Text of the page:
BMW seems to on a mission to be all things to all people…or at all least to all luxury car buyers. So, in addition to being early adopters to the luxury SUV game, they’re now trying to fill every niche possible, including ones that only they seem to be competing in. Well, maybe that explains the 6 Series Gran Turismo; let’s see if there is a method to their marketing madness.
It’s hard to classify the 2018 BMW 640i xDrive Gran Turismo. It’s certainly not your typical sedan or hatchback; and don’t confuse it with the 6 Series Gran Coupe either. But, if you remember the 5 Series GT from 2010, think of this 640 GT as its replacement; or perhaps the closest thing to a 5-series wagon that we’re likely to get here in the states.
And like its predecessor, there’s an enormous amount of space inside, thanks to a 120.9-inch wheelbase that’s almost 4-inches longer than a 5 Series sedan.
It’s still a far cry from beautiful, but the design appears much more cohesive than before. The rear remains tall; but in profile, it now looks more like a traditional 5-door hatchback, and less like a truncated wagon.
The aggressive nose, and lots of taut body lines, are all BMW hallmarks, and BMW continues to have some of the coolest headlights out there. Standard wheels are 19s.
You’ll enjoy all of the roominess no matter which seat you find yourself in.
Those up front will also experience the typical BMW sporty cockpit feel; while those in back, will get full-size sedan amounts of legroom and headroom.
Interior design is similar to the 5 Series and just about every other BMW for that matter; high quality materials, large dash-top mounted infotainment screen, iDrive controller, electronic shifter, shift paddles on the wheel, rudimentary manual controls, and great looking wood trim.
And of course available niceties such as a head-up display, soft close doors, 3D surround view, heated seats and steering wheel, panoramic moonroof, and even remote control parking.
Under the power-operated rear hatch is a very wide opening, and 31.0 cubic-ft. of nicely finished space. Folding the seatbacks, ups it to 65.0 cubic-ft. Even though the swoopy roof will cut into cargo height, capacity is directly in between BMW’s X3 and X5 Sports Activity Vehicles, and more than the bulbous looking X6.
Much like the 5 Series, it has the perfect balance of luxury and sportiness. Want to relax and cruise on the highway? It does that with true tranquility and silkiness. Want to whip it around your favorite back road? No problems there either; it stays very flat and responds immediately to every input.
Though our car was aided by the available Dynamic Handling Package, which adds Active Roll Stabilization and Integral Active Steering to the Dynamic Damper Control air suspension. It all works together to make the Gran Turismo’s 4,400-lbs. all but disappear through high speed sweepers.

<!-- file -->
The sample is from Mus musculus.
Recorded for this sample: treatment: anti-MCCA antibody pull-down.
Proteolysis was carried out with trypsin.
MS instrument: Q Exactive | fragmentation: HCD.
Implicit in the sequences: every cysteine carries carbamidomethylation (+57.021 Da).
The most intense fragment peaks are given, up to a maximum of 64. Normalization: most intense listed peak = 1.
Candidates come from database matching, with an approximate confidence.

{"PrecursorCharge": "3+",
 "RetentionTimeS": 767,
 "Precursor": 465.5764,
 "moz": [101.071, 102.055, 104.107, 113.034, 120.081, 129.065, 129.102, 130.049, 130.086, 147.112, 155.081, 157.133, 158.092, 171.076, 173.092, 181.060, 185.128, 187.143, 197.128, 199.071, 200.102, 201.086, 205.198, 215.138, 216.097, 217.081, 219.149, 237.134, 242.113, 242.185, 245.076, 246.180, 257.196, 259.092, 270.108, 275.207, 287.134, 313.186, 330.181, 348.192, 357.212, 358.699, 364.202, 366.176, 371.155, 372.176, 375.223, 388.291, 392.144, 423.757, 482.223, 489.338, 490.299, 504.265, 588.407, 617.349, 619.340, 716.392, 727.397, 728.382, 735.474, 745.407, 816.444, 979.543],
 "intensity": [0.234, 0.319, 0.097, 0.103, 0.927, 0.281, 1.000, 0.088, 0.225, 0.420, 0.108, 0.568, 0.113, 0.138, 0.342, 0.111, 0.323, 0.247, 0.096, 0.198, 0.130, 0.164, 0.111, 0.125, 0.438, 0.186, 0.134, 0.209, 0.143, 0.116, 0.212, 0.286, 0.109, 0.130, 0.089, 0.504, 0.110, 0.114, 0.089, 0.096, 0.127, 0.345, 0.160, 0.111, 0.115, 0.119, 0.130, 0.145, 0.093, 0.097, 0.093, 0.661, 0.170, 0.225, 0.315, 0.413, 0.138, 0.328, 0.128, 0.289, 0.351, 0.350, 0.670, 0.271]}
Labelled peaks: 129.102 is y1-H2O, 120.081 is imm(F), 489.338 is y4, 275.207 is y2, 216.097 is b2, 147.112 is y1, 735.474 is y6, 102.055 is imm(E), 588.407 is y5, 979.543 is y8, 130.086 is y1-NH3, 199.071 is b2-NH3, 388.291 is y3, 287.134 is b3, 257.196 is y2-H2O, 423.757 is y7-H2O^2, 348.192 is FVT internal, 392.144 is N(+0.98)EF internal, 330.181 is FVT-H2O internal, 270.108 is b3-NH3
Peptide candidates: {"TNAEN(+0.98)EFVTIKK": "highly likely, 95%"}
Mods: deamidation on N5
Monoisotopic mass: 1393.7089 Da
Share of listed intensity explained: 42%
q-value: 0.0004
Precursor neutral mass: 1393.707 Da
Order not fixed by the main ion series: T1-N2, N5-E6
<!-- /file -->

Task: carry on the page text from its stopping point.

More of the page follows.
The experience however was slightly different through our tight cone course. Here, the steering feels over-boosted, and we wished for more feedback from all parts of the car. Yet, grip remained fantastic throughout.
There was traction a-plenty for launching as well; and a launch mode that worked flawlessly, getting us to 60 in just 4.8-seconds.
Power pours on strong, and never lets up; despite a bit of a see-saw weight-transfer effect when the 8-speed automatic transmission triggers a shift. And a healthy bellow from the exhaust accompanied us for the entire 13.3-second trip through the ¼-mile, at which time we were travelling at 105 miles-per-hour.
Making all of this happen, is BMW’s 3.0-liter inline-6 turbo engine; rated at 335-horsepower and 332 lb-ft. of torque. All-wheel-drive is standard.
There’s plenty of whoa to go along with the go. 99-feet was our average stopping distance from 60. We did experience some fade as the runs added up, but there is an awful lot of weight to bring to a stop that quickly.
Government Fuel Economy Ratings are 20-City, 28-Highway, and 23-Combined. Our average on Premium was just about right on, at 23.2 miles-per-gallon. Making for an average Energy Impact Score, with yearly use of 14.3-barrels of oil, and C02 emissions of 6.4-tons.
Things are as simple as it gets when it comes to pricing; just one version of the Gran Turismo, starting at $71,195, to which you can add a host of options, either in package form or a la carte.
Well, if you were looking for a very luxurious ride with plenty of comfort and performance, there were already plenty of BMWs to choose from. Now you can add one more to the list, the 2018 BMW 640i xDrive Gran Turismo. It is the best of BMW sedans, SUVs, and hatchbacks, all rolled into one. We agree that the brand may indeed be slicing the marketing onion super thin, but if that means competing in a class of one, no one does it better than BMW
Engine: 3.0 liter
Torque: 332 lb-ft.
0-60 mph: 4.8 seconds
1/4 mile: 13.3 seconds @ 105 mph
EPA: 20 mpg city / 28 mpg highway
Energy Impact: 14.3 barrels of oil/yr
CO2 Emissions: 6.4 tons/yr